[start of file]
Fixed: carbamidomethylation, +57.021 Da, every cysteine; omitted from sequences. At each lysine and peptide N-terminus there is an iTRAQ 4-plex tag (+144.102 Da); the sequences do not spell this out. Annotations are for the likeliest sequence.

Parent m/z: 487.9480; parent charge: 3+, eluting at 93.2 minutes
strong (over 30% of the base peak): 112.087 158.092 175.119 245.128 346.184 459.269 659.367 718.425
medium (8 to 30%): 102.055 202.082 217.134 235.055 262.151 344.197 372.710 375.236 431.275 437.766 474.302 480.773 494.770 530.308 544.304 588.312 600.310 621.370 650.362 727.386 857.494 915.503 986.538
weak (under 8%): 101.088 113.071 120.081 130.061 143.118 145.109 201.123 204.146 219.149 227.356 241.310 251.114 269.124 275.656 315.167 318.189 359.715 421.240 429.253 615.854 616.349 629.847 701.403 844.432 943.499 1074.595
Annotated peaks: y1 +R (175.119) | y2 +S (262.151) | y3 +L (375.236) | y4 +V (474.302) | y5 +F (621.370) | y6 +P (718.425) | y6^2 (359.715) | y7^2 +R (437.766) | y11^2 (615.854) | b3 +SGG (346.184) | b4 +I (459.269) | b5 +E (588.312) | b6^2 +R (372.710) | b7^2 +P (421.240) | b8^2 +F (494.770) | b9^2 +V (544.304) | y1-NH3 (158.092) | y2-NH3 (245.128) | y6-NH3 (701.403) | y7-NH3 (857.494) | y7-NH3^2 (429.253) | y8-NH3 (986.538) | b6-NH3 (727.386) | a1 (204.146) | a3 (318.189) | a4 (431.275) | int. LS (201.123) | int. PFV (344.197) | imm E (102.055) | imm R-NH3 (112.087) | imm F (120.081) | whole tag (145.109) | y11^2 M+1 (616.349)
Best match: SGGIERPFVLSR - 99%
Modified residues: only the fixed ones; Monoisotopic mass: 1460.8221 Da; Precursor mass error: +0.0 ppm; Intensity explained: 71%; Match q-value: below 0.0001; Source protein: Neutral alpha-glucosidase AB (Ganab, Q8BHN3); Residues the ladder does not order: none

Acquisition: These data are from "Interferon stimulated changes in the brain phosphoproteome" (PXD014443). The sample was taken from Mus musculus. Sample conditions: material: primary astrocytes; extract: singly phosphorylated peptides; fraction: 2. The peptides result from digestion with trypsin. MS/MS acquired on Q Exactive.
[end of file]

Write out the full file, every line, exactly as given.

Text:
Fixed: carbamidomethylation, +57.021 Da, every cysteine; omitted from sequences. At each lysine and peptide N-terminus there is an iTRAQ 4-plex tag (+144.102 Da); the sequences do not spell this out. Annotations are for the likeliest sequence.

Parent m/z: 487.9480; parent charge: 3+, eluting at 93.2 minutes
strong (over 30% of the base peak): 112.087 158.092 175.119 245.128 346.184 459.269 659.367 718.425
medium (8 to 30%): 102.055 202.082 217.134 235.055 262.151 344.197 372.710 375.236 431.275 437.766 474.302 480.773 494.770 530.308 544.304 588.312 600.310 621.370 650.362 727.386 857.494 915.503 986.538
weak (under 8%): 101.088 113.071 120.081 130.061 143.118 145.109 201.123 204.146 219.149 227.356 241.310 251.114 269.124 275.656 315.167 318.189 359.715 421.240 429.253 615.854 616.349 629.847 701.403 844.432 943.499 1074.595
Annotated peaks: y1 +R (175.119) | y2 +S (262.151) | y3 +L (375.236) | y4 +V (474.302) | y5 +F (621.370) | y6 +P (718.425) | y6^2 (359.715) | y7^2 +R (437.766) | y11^2 (615.854) | b3 +SGG (346.184) | b4 +I (459.269) | b5 +E (588.312) | b6^2 +R (372.710) | b7^2 +P (421.240) | b8^2 +F (494.770) | b9^2 +V (544.304) | y1-NH3 (158.092) | y2-NH3 (245.128) | y6-NH3 (701.403) | y7-NH3 (857.494) | y7-NH3^2 (429.253) | y8-NH3 (986.538) | b6-NH3 (727.386) | a1 (204.146) | a3 (318.189) | a4 (431.275) | int. LS (201.123) | int. PFV (344.197) | imm E (102.055) | imm R-NH3 (112.087) | imm F (120.081) | whole tag (145.109) | y11^2 M+1 (616.349)
Best match: SGGIERPFVLSR - 99%
Modified residues: only the fixed ones; Monoisotopic mass: 1460.8221 Da; Precursor mass error: +0.0 ppm; Intensity explained: 71%; Match q-value: below 0.0001; Source protein: Neutral alpha-glucosidase AB (Ganab, Q8BHN3); Residues the ladder does not order: none

Acquisition: These data are from "Interferon stimulated changes in the brain phosphoproteome" (PXD014443). The sample was taken from Mus musculus. Sample conditions: material: primary astrocytes; extract: singly phosphorylated peptides; fraction: 2. The peptides result from digestion with trypsin. MS/MS acquired on Q Exactive.